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Like a Good Neighbor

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There is a popular perception that bloggers are all angry, ranting miscreants. I must admit that I do my share of complaining when I have a bad experience. Yet, I appreciate bloggers who consistently share positive examples of service. And so, let me give a shout out to a great experience I had with my insurance agent yesterday.

I have most all of my personal insurance policies with my local State Farm agent, Kevin Van Wyk. Between home, cars, recreational vehicles, life insurance and personal property, we have about eight policies that Kevin manages for us in representing State Farm. I received a letter from the folks at State Farm corporate stating that because of our college-aged daughter's gruesome list of recent driving mishaps, State Farm would not renew our policy for a car on which she's listed as a driver. Upon a little investigation, I then discovered that the underwriters at State Farm were going to cancel ALL of our auto insurance policies (including the policies for me and my wife) because of a list of issues related to our daughter. As you can imagine, this made no sense to me and I immediately began preparing my threats. I would take my business elsewhere if State Farm was intent on making such a shortsighted decision for a loyal customer.

  • I called my agent, Kevin Van Wyk to protest. As it happened, at the moment I called, he was already on the phone talking to the underwriter about their decision to drop us (Lesson: Anticipate your customer's question/issue before they ask/call).
  • Kevin explained that the underwriter he spoke with quickly understood that the issues on the report were all related to our daughter and that they had worked together to find a logical solution for us. "State Farm will be more than happy to continue to insure you and your wife and your cars, but we'll need to exclude your daughter and her car moving forward," he explained (Lesson: Focus on the solution, and represent your company and the situation in a positive light).
  • Kevin then added, "I would be happy to get on line and look at your daughter's options and try to find the best solution for her." (Lesson: Go the extra mile.) His time and effort to help our daughter find insurance would not make him any money, but the gesture and keeping us as loyal customers will profit him in the long run).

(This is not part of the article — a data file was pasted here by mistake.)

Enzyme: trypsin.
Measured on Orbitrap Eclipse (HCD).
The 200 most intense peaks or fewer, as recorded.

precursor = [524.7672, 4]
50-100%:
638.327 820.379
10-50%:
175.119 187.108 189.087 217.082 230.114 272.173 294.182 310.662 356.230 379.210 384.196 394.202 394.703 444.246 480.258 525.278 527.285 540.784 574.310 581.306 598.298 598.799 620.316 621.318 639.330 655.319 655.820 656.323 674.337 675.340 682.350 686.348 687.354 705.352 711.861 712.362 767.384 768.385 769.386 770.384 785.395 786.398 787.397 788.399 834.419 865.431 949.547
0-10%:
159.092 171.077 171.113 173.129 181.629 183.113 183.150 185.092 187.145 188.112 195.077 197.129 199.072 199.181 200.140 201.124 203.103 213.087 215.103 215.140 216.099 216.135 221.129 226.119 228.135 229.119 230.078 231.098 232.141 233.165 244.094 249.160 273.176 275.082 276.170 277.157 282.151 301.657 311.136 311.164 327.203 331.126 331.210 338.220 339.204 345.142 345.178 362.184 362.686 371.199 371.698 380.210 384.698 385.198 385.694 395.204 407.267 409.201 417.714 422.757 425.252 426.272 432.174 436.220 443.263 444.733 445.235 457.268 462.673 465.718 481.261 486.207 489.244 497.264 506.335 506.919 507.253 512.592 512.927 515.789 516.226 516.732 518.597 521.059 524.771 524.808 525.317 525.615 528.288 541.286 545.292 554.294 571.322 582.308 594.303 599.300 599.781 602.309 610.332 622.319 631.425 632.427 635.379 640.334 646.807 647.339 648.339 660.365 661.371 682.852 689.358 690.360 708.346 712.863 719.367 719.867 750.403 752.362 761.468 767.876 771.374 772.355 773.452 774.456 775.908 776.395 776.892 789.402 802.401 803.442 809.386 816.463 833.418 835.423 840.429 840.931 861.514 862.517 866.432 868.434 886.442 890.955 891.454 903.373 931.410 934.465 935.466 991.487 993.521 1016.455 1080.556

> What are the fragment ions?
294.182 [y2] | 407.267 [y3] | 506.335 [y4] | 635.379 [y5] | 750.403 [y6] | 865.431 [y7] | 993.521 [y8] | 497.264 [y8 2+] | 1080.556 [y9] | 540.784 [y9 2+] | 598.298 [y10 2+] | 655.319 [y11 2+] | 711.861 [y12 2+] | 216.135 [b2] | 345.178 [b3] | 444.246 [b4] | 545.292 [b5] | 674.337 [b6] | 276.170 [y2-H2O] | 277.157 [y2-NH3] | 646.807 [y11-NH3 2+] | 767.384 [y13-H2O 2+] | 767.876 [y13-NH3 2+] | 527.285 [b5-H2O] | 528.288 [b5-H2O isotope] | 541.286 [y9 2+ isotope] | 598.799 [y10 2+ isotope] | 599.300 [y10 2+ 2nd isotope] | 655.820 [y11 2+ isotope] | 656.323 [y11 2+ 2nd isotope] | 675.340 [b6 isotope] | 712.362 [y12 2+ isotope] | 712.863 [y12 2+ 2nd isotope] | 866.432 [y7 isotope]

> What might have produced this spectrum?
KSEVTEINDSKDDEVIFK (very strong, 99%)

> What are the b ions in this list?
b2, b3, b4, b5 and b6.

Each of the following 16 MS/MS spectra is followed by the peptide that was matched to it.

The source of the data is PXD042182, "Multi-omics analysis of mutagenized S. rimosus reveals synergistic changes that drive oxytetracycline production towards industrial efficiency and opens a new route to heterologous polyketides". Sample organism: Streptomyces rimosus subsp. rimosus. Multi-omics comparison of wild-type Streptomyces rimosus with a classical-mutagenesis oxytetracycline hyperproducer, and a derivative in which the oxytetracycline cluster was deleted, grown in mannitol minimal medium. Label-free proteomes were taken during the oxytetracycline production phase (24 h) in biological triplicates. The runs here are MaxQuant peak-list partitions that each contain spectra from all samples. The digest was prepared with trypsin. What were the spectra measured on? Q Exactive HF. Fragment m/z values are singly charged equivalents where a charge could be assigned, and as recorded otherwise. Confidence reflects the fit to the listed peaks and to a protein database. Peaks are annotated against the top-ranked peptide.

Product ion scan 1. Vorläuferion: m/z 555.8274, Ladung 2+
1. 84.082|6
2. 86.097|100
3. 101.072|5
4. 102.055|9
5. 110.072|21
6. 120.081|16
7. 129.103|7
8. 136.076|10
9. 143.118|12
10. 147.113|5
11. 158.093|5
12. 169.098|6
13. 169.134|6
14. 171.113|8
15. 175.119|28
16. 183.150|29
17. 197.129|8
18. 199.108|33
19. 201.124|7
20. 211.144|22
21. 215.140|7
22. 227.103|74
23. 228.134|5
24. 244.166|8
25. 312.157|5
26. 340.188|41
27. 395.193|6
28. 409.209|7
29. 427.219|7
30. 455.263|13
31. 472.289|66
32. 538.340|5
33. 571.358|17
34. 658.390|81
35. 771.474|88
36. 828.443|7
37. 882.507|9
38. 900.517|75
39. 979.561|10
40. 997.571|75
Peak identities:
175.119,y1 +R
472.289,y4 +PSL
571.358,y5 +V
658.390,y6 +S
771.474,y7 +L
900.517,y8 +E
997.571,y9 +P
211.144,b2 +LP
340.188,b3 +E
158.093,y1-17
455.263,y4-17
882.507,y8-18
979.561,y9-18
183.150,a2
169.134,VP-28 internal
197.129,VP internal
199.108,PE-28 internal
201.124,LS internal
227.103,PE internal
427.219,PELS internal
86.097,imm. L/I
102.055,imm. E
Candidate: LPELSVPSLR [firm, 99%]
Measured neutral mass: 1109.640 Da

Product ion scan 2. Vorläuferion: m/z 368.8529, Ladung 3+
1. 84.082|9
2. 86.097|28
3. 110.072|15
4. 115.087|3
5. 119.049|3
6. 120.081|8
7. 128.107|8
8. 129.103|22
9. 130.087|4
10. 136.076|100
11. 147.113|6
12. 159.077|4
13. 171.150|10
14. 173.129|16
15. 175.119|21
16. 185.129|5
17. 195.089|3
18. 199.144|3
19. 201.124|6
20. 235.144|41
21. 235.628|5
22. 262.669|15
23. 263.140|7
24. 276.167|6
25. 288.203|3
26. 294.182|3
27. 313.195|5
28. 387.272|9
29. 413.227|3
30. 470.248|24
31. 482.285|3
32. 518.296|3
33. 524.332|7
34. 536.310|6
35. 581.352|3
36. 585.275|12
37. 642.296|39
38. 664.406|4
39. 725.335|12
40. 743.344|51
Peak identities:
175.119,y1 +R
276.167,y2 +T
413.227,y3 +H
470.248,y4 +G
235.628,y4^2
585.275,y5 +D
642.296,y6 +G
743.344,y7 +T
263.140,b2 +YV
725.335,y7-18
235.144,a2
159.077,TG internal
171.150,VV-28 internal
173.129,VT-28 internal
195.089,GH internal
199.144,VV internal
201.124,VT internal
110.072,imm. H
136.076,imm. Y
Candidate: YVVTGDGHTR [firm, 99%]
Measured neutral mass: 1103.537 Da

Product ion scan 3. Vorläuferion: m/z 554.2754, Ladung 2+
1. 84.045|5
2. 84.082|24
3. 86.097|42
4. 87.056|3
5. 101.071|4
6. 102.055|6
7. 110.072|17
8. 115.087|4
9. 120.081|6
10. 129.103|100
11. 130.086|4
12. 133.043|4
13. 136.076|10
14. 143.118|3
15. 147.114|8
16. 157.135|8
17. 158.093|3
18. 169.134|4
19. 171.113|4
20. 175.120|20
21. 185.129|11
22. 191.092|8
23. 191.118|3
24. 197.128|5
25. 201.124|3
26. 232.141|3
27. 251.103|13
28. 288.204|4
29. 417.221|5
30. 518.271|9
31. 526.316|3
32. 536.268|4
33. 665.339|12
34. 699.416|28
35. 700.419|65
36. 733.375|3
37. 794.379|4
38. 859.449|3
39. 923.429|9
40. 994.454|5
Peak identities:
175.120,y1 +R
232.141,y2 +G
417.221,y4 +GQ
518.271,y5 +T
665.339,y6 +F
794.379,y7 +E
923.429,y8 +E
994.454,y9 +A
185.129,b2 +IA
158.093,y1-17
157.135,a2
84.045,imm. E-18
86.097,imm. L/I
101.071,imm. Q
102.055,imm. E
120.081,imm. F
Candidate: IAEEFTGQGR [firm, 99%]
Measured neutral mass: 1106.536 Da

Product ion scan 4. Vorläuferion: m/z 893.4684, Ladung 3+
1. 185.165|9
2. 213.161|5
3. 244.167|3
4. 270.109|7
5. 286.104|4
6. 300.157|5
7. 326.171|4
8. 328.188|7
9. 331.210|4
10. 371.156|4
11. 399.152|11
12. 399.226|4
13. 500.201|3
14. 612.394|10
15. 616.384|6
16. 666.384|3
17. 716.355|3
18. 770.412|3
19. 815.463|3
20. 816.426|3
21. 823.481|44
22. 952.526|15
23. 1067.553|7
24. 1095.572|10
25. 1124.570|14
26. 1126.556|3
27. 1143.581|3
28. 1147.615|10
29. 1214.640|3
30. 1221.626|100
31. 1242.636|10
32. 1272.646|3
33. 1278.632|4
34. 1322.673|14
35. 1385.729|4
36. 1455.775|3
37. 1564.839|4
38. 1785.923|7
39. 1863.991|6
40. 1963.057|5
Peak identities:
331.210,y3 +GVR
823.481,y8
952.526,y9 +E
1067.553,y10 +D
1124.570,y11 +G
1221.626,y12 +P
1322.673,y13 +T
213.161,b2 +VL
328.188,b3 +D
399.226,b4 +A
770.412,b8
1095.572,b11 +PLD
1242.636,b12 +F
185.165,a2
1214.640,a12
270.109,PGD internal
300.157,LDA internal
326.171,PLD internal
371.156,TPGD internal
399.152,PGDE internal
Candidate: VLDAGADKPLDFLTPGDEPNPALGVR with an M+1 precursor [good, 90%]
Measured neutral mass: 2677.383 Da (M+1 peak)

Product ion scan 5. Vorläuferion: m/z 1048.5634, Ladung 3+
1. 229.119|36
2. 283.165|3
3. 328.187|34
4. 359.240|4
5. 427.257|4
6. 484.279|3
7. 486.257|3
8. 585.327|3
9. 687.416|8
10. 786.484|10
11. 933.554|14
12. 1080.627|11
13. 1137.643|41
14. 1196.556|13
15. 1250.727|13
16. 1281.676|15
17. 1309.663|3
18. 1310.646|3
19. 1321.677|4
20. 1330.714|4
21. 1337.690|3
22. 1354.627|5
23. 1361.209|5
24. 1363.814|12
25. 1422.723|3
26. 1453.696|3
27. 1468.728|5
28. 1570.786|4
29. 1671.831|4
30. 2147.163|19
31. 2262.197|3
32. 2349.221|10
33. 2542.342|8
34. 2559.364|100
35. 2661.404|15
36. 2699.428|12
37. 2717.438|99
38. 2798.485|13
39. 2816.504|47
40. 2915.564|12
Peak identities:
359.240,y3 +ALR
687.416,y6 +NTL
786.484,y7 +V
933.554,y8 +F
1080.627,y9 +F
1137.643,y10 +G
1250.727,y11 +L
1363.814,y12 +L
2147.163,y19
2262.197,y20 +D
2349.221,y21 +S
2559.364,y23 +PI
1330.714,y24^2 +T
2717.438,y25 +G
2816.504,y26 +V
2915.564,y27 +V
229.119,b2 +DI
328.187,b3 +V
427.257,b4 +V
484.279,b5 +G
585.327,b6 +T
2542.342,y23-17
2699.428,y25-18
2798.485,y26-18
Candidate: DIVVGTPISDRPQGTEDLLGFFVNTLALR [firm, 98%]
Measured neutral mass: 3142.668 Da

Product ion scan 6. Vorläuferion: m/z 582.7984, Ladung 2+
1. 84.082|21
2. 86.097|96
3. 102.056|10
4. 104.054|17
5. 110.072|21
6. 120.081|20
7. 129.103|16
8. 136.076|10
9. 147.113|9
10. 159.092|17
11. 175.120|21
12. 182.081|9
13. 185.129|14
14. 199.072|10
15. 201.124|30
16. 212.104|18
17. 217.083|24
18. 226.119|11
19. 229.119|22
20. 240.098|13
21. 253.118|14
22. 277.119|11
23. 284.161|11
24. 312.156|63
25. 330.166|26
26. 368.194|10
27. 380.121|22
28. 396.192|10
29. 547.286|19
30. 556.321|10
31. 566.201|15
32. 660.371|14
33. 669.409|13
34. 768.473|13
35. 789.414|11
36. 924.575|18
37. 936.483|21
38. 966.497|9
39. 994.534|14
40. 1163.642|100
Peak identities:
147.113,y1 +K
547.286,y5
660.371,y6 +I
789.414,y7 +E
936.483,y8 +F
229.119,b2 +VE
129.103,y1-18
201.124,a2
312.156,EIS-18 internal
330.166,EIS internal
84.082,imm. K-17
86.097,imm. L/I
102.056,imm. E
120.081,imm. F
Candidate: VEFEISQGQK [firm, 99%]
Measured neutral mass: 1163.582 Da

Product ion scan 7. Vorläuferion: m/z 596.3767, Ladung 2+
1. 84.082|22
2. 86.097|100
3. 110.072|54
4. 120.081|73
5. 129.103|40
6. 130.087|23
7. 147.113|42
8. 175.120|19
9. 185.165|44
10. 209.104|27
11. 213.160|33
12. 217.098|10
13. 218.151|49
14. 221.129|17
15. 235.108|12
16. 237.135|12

Our agent did an exemplary job of navigating what could have been an ugly, customer service nightmare and turning it into a tangible reason for my wife and I to remain his loyal customers. I know that I could likely find slightly cheaper rates elsewhere. I might be able to "save 15 percent or more on car insurance" if I wanted to pick up the phone and look for a deal, but I have no interest in making that call. Kevin takes good care of us, and he doesn't work for those other companies.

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Comments

Not so fast, Tom. Why did they cancel the policies? Why didn't your agent know about it ahead of time and work his magic without you even knowing about it? Why is it ok to drop a young person from a policy? Isn't that why they call it insurance? I'm sorry, I think it's still crappy service.

Maybe I should clarify, Claire. Because, I must respectfully disagree with you.

State Farm did not cancel the policy in the middle of the term, but advised us that they were choosing not renew the policy after the current term ran out. You can argue that this was a poor business decision, but as a business person, I understand this. Based on my daughters driving record, it was not an unreasonable business decision. If the company chose to continue to insure every young person who had proven they were a high risk and cost them more money than they'd received in premiums, then they would have to pass the cost on to all of the other safe drivers.

I can't blame my agent for not working his magic before I knew about it. If anything, State Farm corporate should have clued him in and discussed it with him before they sent the letter. That wasn't his fault. He did the best he could with what he was given.

While I grant that you may argue the practices and policies of State Farm corporate and underwriting, my post was about how my local agent played the hand that he was dealt. I still contend he played a winning hand.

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